Playwright Peter Daly writes for Culture about Four Days In July, his contribution to the Druid Debuts series, which takes place online throughout July via Zoom.
About six years ago, in nerdy preparation for a trip to New York, I stumbled across New York – A Documentary Film on YouTube.
This 8 part documentary, by filmmaker Ric Burns, takes you from the moment - in 1609 - when Henry Hudson, looking for China, stumbles across the island of Manhattan, to the aftermath of the planes crashing into the Twin Towers.
The second episode of this epic programme is largely taken up with that righteous struggle - the American Civil War. I was proud to hear of the 180,000 Irishmen who had fought on the anti-slavery Union side. Towards the end of the episode, the ominous music I had grown familiar with kicked in. I wondered if we were about to hear of some battle gone wrong. Or perhaps we would detour from the war, and hear about another terrible accident in the increasingly industrialised city. But it wasn't either of these things. It was a story about the Irish.
The next ten minutes or so chilled me to my bone. It described one of the most significant events involving Irish emigrants in America since we started to take refuge there. It took place over four very hot days in July of 1863. It is shocking, unimaginable and disgusting. And I was pretty sure I had never heard of it before. I paused the film and wracked my brain; nothing.
It stayed with me for the next few years. I thought about it often. I wondered could I write something. But how do you even begin telling a story like this?
At some point the two things merged. I started to think about a piece of art, that struggles with how to make a piece of art, about a horrible real-life story.
I have been an actor for twenty years now. I have been in a lot of rehearsals rooms where artists work together to tell a story. I have had the pleasure of working with people who are articulate, empathetic, compassionate, resourceful, well researched and well prepared. And I have worked with other people too.
I feel on safe ground to say that we have all said the wrong thing at one stage or another. Or used language that was once considered acceptable, but through education and understanding, we now know is not.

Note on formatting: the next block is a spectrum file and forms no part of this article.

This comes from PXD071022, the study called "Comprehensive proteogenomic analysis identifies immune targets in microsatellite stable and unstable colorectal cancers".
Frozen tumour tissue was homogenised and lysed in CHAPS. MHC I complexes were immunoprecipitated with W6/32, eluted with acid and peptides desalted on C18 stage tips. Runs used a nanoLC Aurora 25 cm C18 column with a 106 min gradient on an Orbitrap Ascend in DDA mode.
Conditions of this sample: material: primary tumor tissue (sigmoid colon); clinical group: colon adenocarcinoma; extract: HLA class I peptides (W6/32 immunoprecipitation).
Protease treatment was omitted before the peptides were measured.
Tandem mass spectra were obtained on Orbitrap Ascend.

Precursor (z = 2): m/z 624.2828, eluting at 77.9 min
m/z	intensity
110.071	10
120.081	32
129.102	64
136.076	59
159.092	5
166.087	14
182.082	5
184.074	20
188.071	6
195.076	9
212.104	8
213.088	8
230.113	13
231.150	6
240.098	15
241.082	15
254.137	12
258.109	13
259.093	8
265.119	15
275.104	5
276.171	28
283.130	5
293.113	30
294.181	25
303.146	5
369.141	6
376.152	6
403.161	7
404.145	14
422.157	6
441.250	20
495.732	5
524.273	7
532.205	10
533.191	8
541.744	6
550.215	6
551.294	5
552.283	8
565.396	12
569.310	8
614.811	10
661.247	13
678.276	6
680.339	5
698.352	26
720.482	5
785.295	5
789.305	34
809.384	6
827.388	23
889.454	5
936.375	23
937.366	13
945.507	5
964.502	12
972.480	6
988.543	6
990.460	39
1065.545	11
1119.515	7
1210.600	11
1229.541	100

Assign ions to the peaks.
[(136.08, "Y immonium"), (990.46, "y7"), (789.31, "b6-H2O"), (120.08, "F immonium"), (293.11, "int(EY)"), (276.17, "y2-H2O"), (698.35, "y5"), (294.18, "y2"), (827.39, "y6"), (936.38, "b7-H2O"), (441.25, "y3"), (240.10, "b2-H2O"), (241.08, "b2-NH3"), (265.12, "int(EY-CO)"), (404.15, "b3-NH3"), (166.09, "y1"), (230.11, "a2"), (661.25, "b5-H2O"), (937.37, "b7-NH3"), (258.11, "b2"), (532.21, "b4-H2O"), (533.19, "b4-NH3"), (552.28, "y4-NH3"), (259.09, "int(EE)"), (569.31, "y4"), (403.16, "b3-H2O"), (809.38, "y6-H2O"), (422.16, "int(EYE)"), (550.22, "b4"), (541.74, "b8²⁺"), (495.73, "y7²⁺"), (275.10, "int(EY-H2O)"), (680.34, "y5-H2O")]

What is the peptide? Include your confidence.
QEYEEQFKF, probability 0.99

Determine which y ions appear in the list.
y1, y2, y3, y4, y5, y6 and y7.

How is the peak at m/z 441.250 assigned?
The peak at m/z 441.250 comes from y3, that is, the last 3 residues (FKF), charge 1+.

I started putting people from both camps above, into a room together; a workshop setting, to explore this horrific true event from Irish American history.
Ok. I haven’t mentioned an important element of this story yet. This horrific true event from Irish American history is one of the most brutal stories of racial violence I know of. The racism was directed towards African Americans living in New York at the time. And it was perpetrated by Irish emigrants. Our forebearers.
So it was essential to have people of colour, and in particular black people, in the fictional workshop exploring this story.
And I found that this raised issues about story ownership, and whether it’s ok to use contemporaneous language in the telling of this story, as well as many other questions.
Another element of the telling of this particular story comes from me as a person. I am drawn to humour and comedy. Both in performance and in life.
But this story is not a comedy. How could it be?
But as I started writing, humour, dark humour started to emerge.
I feel on safe ground to say that we have all said the wrong thing at one stage or another. Or used language that was once considered acceptable, but through education and understanding, we now know is not. I’ll go so far as to say we have all, at one stage, thought the wrong thing, until we learned it was wrong - by unlearning what we had been told previously. I hope that there is the humour of recognition at the awkwardness that arises as these characters attempt to tell this story together. I know also that at a certain point, in a story as serious as this, that the time for humour is well over.
Exciting Announcement!— Druid Theatre (@DruidTheatre) June 18, 2020
This summer, Druid Debuts, our annual rehearsed reading series, will be a live online experience featuring four new plays, running every Thursday 2 - 23 July.
Tickets go on sale Monday 22 June. More information at https://t.co/9dcDHFJFFD pic.twitter.com/gFVRyXSps3
Druid have picked this play as one of their Druid Debut readings this year. It will be directed by acclaimed actor and director Aaron Monaghan, and read – on Zoom - by eight incredibly talented actors, on 16th July. The play is in very good hands.
That a play about racial violence is being read at this time feels important. That it is happening on 16th July – the date of the last day of the actual events in 1863 - is a coincidence...
I’m sure. What happens after the reading on 16th July is anyone’s guess. But there is a bit towards the end of the play where Alison, the representative of the theatre company who has funded the development, is thanking the actors, director and stage manager, and she finishes up by saying "You never know where these things are going to go, and what is going to work out. But we feel there’s a story here worth telling."
That’s how I feel too.
Druid Debuts Online 2020, featuring 4 rehearsed readings, will be live-streamed via Zoom every Thursday from 2-23 July 2020 - find out more here.